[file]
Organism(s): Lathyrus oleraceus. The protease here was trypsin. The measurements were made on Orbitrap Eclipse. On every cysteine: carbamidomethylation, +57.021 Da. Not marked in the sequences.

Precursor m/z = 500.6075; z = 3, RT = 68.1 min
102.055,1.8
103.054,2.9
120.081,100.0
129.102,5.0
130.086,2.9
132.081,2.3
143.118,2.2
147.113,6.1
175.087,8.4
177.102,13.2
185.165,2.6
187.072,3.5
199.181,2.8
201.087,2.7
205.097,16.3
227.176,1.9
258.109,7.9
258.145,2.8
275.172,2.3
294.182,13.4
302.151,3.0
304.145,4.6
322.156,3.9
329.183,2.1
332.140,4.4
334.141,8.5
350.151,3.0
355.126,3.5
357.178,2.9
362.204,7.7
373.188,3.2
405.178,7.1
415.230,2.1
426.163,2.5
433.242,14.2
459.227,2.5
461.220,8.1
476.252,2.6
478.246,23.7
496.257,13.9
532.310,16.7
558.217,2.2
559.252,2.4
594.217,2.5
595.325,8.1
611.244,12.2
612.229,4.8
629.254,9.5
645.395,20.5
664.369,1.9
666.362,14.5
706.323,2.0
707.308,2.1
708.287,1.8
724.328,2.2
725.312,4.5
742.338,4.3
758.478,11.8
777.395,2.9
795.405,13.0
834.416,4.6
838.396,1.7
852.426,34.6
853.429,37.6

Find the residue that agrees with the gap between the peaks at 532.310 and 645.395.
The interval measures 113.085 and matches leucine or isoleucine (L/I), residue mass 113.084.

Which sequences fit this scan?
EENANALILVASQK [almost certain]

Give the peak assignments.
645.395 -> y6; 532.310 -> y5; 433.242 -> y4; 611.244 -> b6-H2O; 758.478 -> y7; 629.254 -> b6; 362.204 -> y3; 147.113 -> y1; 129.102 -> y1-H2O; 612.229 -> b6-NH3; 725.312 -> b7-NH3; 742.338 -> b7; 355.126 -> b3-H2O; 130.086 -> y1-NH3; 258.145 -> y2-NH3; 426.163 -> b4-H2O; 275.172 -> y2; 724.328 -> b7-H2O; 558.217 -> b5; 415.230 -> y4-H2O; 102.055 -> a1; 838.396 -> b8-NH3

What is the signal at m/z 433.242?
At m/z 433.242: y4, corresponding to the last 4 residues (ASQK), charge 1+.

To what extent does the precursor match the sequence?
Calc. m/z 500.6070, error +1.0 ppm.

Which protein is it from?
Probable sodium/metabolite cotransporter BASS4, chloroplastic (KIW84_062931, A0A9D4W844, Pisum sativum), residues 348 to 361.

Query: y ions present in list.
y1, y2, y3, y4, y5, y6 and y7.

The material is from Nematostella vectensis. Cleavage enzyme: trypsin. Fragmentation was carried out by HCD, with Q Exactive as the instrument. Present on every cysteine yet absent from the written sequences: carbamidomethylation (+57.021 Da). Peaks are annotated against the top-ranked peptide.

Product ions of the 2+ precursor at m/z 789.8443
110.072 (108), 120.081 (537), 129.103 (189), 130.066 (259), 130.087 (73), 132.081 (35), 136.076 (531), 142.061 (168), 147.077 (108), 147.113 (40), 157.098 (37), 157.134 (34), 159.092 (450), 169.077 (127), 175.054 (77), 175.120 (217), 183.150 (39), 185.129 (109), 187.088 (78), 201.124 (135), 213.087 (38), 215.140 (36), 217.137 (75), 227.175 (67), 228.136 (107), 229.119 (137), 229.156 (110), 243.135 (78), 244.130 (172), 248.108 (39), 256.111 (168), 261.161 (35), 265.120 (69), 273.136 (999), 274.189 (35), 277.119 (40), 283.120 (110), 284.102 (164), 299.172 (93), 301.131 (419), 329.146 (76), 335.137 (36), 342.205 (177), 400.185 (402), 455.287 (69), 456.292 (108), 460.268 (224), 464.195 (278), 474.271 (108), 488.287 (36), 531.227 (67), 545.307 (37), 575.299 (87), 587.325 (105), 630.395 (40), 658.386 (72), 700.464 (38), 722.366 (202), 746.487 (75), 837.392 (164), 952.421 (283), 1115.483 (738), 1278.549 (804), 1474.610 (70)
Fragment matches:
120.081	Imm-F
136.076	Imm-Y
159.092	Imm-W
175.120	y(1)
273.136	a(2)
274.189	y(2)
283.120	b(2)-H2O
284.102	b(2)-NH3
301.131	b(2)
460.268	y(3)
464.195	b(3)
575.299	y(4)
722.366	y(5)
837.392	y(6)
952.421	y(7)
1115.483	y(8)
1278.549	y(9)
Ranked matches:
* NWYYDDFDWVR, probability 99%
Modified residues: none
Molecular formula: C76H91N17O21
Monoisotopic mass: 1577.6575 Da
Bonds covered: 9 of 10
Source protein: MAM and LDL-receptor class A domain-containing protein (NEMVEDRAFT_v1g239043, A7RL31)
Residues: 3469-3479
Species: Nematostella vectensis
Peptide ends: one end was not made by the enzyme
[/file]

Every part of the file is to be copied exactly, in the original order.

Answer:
Organism(s): Lathyrus oleraceus. The protease here was trypsin. The measurements were made on Orbitrap Eclipse. On every cysteine: carbamidomethylation, +57.021 Da. Not marked in the sequences.

Precursor m/z = 500.6075; z = 3, RT = 68.1 min
102.055,1.8
103.054,2.9
120.081,100.0
129.102,5.0
130.086,2.9
132.081,2.3
143.118,2.2
147.113,6.1
175.087,8.4
177.102,13.2
185.165,2.6
187.072,3.5
199.181,2.8
201.087,2.7
205.097,16.3
227.176,1.9
258.109,7.9
258.145,2.8
275.172,2.3
294.182,13.4
302.151,3.0
304.145,4.6
322.156,3.9
329.183,2.1
332.140,4.4
334.141,8.5
350.151,3.0
355.126,3.5
357.178,2.9
362.204,7.7
373.188,3.2
405.178,7.1
415.230,2.1
426.163,2.5
433.242,14.2
459.227,2.5
461.220,8.1
476.252,2.6
478.246,23.7
496.257,13.9
532.310,16.7
558.217,2.2
559.252,2.4
594.217,2.5
595.325,8.1
611.244,12.2
612.229,4.8
629.254,9.5
645.395,20.5
664.369,1.9
666.362,14.5
706.323,2.0
707.308,2.1
708.287,1.8
724.328,2.2
725.312,4.5
742.338,4.3
758.478,11.8
777.395,2.9
795.405,13.0
834.416,4.6
838.396,1.7
852.426,34.6
853.429,37.6

Find the residue that agrees with the gap between the peaks at 532.310 and 645.395.
The interval measures 113.085 and matches leucine or isoleucine (L/I), residue mass 113.084.

Which sequences fit this scan?
EENANALILVASQK [almost certain]

Give the peak assignments.
645.395 -> y6; 532.310 -> y5; 433.242 -> y4; 611.244 -> b6-H2O; 758.478 -> y7; 629.254 -> b6; 362.204 -> y3; 147.113 -> y1; 129.102 -> y1-H2O; 612.229 -> b6-NH3; 725.312 -> b7-NH3; 742.338 -> b7; 355.126 -> b3-H2O; 130.086 -> y1-NH3; 258.145 -> y2-NH3; 426.163 -> b4-H2O; 275.172 -> y2; 724.328 -> b7-H2O; 558.217 -> b5; 415.230 -> y4-H2O; 102.055 -> a1; 838.396 -> b8-NH3

What is the signal at m/z 433.242?
At m/z 433.242: y4, corresponding to the last 4 residues (ASQK), charge 1+.

To what extent does the precursor match the sequence?
Calc. m/z 500.6070, error +1.0 ppm.

Which protein is it from?
Probable sodium/metabolite cotransporter BASS4, chloroplastic (KIW84_062931, A0A9D4W844, Pisum sativum), residues 348 to 361.

Query: y ions present in list.
y1, y2, y3, y4, y5, y6 and y7.

The material is from Nematostella vectensis. Cleavage enzyme: trypsin. Fragmentation was carried out by HCD, with Q Exactive as the instrument. Present on every cysteine yet absent from the written sequences: carbamidomethylation (+57.021 Da). Peaks are annotated against the top-ranked peptide.

Product ions of the 2+ precursor at m/z 789.8443
110.072 (108), 120.081 (537), 129.103 (189), 130.066 (259), 130.087 (73), 132.081 (35), 136.076 (531), 142.061 (168), 147.077 (108), 147.113 (40), 157.098 (37), 157.134 (34), 159.092 (450), 169.077 (127), 175.054 (77), 175.120 (217), 183.150 (39), 185.129 (109), 187.088 (78), 201.124 (135), 213.087 (38), 215.140 (36), 217.137 (75), 227.175 (67), 228.136 (107), 229.119 (137), 229.156 (110), 243.135 (78), 244.130 (172), 248.108 (39), 256.111 (168), 261.161 (35), 265.120 (69), 273.136 (999), 274.189 (35), 277.119 (40), 283.120 (110), 284.102 (164), 299.172 (93), 301.131 (419), 329.146 (76), 335.137 (36), 342.205 (177), 400.185 (402), 455.287 (69), 456.292 (108), 460.268 (224), 464.195 (278), 474.271 (108), 488.287 (36), 531.227 (67), 545.307 (37), 575.299 (87), 587.325 (105), 630.395 (40), 658.386 (72), 700.464 (38), 722.366 (202), 746.487 (75), 837.392 (164), 952.421 (283), 1115.483 (738), 1278.549 (804), 1474.610 (70)
Fragment matches:
120.081	Imm-F
136.076	Imm-Y
159.092	Imm-W
175.120	y(1)
273.136	a(2)
274.189	y(2)
283.120	b(2)-H2O
284.102	b(2)-NH3
301.131	b(2)
460.268	y(3)
464.195	b(3)
575.299	y(4)
722.366	y(5)
837.392	y(6)
952.421	y(7)
1115.483	y(8)
1278.549	y(9)
Ranked matches:
* NWYYDDFDWVR, probability 99%
Modified residues: none
Molecular formula: C76H91N17O21
Monoisotopic mass: 1577.6575 Da
Bonds covered: 9 of 10
Source protein: MAM and LDL-receptor class A domain-containing protein (NEMVEDRAFT_v1g239043, A7RL31)
Residues: 3469-3479
Species: Nematostella vectensis
Peptide ends: one end was not made by the enzyme